Alliance's Peter Winch and Jess Fanzo join forces to examine the intersection of food, nutrition, and delivering health for all and highlight links to the 1978 Alma Ata Declaration.
Following my post on global to local learning opportunities from the first issue of the Health Equity Connector, let’s continue on the topic with more definition and clarity on what we mean by “global.” We’ll use this platform to engage in conversations with you about global health equity and intend for it to start conversations and spark new collaborations.
The term “global health” is imbued with grand scale and complexity, weightiness and aspiration. The phrasing is at once invitational and aspirational while also sounding technical and exclusive. Our Alliance for a Healthier World is built on the foundation of global health equity and we consider it our mission to make the concept, and the practical application, available and accessible to all. In other words, we want to explore the many ways you are already engaged in global health and health equity work, whether you use this specific language or other wording. While there are benefits in arriving at a unifying definition of global health, there is also value in the convenings and dialogue on this question that result in new understandings and new learning together, and we are excited to lean into that process.
In an effort to drive toward a shared understanding of global health, the Executive Board of the Consortium of Universities for Global Health (CUGH) published an article in The Lancet in 2009, “Towards a Common Definition of Global Health.” I’ve excerpted one section of the article here (boldface added for emphasis):
What is global? Must a health crisis cross national borders to be deemed a global health issue? We should not restrict global health to health-related issues that literally cross international borders. Rather, in this context, global refers to any health issue that concerns many countries or is affected by transnational determinants, such as climate change or urbanisation, or solutions, such as polio eradication. Epidemic infectious diseases such as dengue, influenza A (H5N1), and HIV infection are clearly global. But global health should also address tobacco control, micronutrient deficiencies, obesity, injury prevention, migrant-worker health, and migration of health workers. The global in global health refers to the scope of problems, not their location. Thus—like public health but unlike international health—global health can focus on domestic health disparities as well as cross-border issues.
In many instances, the challenges we address in public health and in global health are not defined by geography, but by social and structural determinants embedded in the fabric of our societies that profoundly shape our lives. It is precisely because global health seeks to establish causal linkages between the social and structural determinants of health and illness, and the resulting risks to entire communities and populations, that we start to see patterns emerge of similar risk profiles in unexpected places. A frequently cited Kaiser Health News article from 2016, with data from the Baltimore City Health Department and World Health Organization (WHO), looked at the metric of life expectancy at birth within different zip codes of Baltimore City and found an 18 year discrepancy between the highest life expectancy zip code (84 years) and the lowest one (66 years). What a staggering difference! As part of this investigation, the group generated this excellent infographic that overlays the name of the country that shares the same life expectancy with each Baltimore City zip code.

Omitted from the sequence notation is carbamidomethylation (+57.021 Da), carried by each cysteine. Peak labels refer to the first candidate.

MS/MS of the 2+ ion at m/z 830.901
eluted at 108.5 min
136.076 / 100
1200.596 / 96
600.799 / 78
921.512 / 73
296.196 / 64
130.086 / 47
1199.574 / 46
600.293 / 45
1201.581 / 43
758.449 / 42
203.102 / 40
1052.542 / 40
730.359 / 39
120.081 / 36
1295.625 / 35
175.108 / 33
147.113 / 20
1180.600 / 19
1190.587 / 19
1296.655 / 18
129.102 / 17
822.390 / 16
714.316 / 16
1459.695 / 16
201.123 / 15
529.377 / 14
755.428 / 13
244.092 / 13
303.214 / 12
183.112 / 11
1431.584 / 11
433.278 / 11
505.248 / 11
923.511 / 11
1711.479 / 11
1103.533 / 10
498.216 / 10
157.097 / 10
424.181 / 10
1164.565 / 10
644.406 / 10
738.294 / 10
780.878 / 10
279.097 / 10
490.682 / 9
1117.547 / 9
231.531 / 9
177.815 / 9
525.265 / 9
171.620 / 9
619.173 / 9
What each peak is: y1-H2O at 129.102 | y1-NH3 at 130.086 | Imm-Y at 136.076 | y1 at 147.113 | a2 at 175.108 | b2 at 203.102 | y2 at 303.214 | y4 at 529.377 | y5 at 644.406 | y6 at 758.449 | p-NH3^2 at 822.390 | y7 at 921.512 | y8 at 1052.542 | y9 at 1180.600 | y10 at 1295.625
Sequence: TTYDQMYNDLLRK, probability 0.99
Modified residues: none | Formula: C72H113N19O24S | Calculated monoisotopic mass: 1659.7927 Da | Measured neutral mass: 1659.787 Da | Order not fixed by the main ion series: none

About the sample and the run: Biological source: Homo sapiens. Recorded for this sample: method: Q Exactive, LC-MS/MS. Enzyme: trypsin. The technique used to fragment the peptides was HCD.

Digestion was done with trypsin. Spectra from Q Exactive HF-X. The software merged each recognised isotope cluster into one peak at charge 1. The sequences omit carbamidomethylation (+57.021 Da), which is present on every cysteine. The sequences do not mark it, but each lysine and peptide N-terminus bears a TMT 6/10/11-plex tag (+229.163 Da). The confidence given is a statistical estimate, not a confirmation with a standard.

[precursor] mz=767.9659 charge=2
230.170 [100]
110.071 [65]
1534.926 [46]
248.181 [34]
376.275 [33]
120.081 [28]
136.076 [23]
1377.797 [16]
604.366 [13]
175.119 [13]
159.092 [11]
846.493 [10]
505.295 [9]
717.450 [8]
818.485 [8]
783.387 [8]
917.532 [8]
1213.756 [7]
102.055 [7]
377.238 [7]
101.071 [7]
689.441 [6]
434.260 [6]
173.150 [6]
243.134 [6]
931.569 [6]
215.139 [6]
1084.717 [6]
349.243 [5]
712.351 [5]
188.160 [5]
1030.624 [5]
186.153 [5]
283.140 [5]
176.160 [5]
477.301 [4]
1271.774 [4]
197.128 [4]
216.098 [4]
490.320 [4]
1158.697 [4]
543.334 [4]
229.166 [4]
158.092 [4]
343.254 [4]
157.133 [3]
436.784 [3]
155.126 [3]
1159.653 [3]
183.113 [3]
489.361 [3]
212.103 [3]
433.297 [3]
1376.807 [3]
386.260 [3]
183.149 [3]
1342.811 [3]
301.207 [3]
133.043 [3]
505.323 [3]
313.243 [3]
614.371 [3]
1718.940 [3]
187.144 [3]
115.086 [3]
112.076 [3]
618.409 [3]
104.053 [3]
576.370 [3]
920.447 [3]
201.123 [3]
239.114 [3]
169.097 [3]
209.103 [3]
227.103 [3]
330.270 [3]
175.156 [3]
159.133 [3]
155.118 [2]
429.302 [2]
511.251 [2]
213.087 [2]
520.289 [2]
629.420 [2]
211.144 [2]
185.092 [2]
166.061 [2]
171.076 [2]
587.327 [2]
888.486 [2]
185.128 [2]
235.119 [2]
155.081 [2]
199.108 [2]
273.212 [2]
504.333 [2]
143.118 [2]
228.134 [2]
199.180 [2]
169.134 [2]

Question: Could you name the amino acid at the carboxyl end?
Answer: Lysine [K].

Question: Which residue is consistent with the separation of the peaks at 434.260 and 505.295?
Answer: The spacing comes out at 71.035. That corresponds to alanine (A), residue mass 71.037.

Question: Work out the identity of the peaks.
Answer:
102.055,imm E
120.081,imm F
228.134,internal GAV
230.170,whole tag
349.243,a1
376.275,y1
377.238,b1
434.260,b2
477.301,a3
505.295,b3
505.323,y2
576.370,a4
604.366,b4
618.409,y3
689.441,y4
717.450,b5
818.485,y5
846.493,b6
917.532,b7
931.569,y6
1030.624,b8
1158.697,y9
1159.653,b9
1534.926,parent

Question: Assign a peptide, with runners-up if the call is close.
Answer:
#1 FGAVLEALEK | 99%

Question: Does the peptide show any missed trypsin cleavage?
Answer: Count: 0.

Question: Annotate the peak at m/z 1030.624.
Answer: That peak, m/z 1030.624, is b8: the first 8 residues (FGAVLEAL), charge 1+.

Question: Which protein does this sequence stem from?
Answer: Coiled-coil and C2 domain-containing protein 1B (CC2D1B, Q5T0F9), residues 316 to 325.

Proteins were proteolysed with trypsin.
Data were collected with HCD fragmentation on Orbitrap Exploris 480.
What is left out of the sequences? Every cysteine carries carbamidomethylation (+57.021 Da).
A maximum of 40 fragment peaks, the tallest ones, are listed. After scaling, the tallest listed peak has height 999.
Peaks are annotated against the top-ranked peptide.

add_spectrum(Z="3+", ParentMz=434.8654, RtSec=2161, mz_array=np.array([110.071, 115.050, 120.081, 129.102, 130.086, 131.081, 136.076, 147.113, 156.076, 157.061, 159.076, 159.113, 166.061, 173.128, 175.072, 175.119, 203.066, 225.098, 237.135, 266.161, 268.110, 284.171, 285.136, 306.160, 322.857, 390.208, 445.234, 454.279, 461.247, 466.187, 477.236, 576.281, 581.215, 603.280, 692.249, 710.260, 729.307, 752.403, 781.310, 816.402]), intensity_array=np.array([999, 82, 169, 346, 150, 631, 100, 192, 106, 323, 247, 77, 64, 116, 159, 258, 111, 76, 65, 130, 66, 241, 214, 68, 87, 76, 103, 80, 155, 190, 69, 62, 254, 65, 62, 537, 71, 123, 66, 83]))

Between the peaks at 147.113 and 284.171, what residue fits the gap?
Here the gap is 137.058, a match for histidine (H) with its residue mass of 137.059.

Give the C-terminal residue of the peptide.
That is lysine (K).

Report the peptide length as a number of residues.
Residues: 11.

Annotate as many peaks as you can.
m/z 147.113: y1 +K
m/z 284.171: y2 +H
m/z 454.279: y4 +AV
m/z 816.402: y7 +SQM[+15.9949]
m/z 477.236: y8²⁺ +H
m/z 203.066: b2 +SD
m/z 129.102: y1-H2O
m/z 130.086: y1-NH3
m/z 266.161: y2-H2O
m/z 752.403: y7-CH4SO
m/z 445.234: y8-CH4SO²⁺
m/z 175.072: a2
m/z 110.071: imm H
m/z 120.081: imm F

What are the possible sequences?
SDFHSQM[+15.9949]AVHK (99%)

At the Johns Hopkins Center for Health Equity (JHCHE), led by Bloomberg Distinguished Professor and AHW Steering Committee member Dr. Lisa Cooper, adverse clinical outcomes experienced by individuals seeking care at the center are also physical manifestations of chronic and persistent poverty and lack of access to socio-economic opportunity. The Alliance has partnered with JHCHE to further understand and design programs to attack underlying social and structural barriers to health. In this partnership, the role of the Alliance is to bridge key findings and lessons from resource poor communities where our faculty work across the globe to the population served by JHCHE and the community leaders who help inform its programming. Stay tuned for upcoming interviews with Dr. Lisa Cooper and her team on this subject.